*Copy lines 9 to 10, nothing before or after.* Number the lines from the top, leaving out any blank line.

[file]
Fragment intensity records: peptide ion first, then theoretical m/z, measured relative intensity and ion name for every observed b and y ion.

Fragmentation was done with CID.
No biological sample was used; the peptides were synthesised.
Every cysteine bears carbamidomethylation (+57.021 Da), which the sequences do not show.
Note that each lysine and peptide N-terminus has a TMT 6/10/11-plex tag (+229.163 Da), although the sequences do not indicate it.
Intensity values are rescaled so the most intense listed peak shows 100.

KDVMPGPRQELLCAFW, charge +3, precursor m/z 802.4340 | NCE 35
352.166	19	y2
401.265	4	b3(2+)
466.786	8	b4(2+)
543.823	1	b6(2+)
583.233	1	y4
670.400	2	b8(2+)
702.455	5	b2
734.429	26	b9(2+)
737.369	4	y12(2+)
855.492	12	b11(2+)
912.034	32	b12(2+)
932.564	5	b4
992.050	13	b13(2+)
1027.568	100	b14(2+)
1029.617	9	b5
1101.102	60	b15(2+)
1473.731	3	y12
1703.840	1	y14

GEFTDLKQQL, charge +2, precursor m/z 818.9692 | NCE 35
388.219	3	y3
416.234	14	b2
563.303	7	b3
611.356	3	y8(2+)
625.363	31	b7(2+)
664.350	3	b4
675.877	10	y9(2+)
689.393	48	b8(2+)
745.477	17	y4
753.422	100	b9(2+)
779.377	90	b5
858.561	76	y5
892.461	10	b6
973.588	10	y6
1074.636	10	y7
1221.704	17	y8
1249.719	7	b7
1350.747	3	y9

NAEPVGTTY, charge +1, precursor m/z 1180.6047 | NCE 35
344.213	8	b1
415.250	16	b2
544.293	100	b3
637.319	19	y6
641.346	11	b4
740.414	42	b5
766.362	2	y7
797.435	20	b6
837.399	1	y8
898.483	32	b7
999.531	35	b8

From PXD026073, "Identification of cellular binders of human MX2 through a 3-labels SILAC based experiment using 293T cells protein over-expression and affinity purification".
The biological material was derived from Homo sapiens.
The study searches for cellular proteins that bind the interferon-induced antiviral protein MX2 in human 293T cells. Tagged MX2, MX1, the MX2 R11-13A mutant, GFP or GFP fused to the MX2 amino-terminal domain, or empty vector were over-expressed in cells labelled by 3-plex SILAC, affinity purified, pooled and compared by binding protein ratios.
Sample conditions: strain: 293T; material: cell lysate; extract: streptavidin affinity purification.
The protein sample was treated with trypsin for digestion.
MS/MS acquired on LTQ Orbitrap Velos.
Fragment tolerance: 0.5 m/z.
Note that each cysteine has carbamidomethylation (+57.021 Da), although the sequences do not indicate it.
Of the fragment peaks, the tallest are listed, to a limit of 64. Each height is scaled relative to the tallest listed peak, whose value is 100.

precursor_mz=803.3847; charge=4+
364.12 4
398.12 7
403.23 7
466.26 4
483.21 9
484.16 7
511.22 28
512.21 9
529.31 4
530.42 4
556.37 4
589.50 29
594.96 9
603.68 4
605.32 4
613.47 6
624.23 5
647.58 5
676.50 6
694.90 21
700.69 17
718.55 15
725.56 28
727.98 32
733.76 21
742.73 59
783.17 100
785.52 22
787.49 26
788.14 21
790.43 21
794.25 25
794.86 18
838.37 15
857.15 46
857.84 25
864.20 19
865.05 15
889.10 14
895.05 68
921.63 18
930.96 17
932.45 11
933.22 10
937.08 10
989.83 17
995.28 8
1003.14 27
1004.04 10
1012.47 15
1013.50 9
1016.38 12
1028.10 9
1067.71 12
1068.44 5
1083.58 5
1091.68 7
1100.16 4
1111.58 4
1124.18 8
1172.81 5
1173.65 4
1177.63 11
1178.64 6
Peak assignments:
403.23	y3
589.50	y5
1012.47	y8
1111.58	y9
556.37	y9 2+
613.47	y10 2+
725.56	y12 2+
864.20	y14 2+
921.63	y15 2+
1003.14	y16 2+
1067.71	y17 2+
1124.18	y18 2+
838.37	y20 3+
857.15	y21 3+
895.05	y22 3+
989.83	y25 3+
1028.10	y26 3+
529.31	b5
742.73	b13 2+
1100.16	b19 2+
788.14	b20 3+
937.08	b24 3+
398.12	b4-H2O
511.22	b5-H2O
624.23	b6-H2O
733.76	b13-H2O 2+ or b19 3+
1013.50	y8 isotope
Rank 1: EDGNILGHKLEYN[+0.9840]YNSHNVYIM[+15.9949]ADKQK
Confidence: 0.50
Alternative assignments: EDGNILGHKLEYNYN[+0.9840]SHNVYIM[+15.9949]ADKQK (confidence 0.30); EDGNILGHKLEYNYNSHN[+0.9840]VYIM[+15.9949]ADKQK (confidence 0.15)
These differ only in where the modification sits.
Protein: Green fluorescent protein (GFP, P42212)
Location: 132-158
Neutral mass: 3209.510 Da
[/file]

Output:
401.265	4	b3(2+)
466.786	8	b4(2+)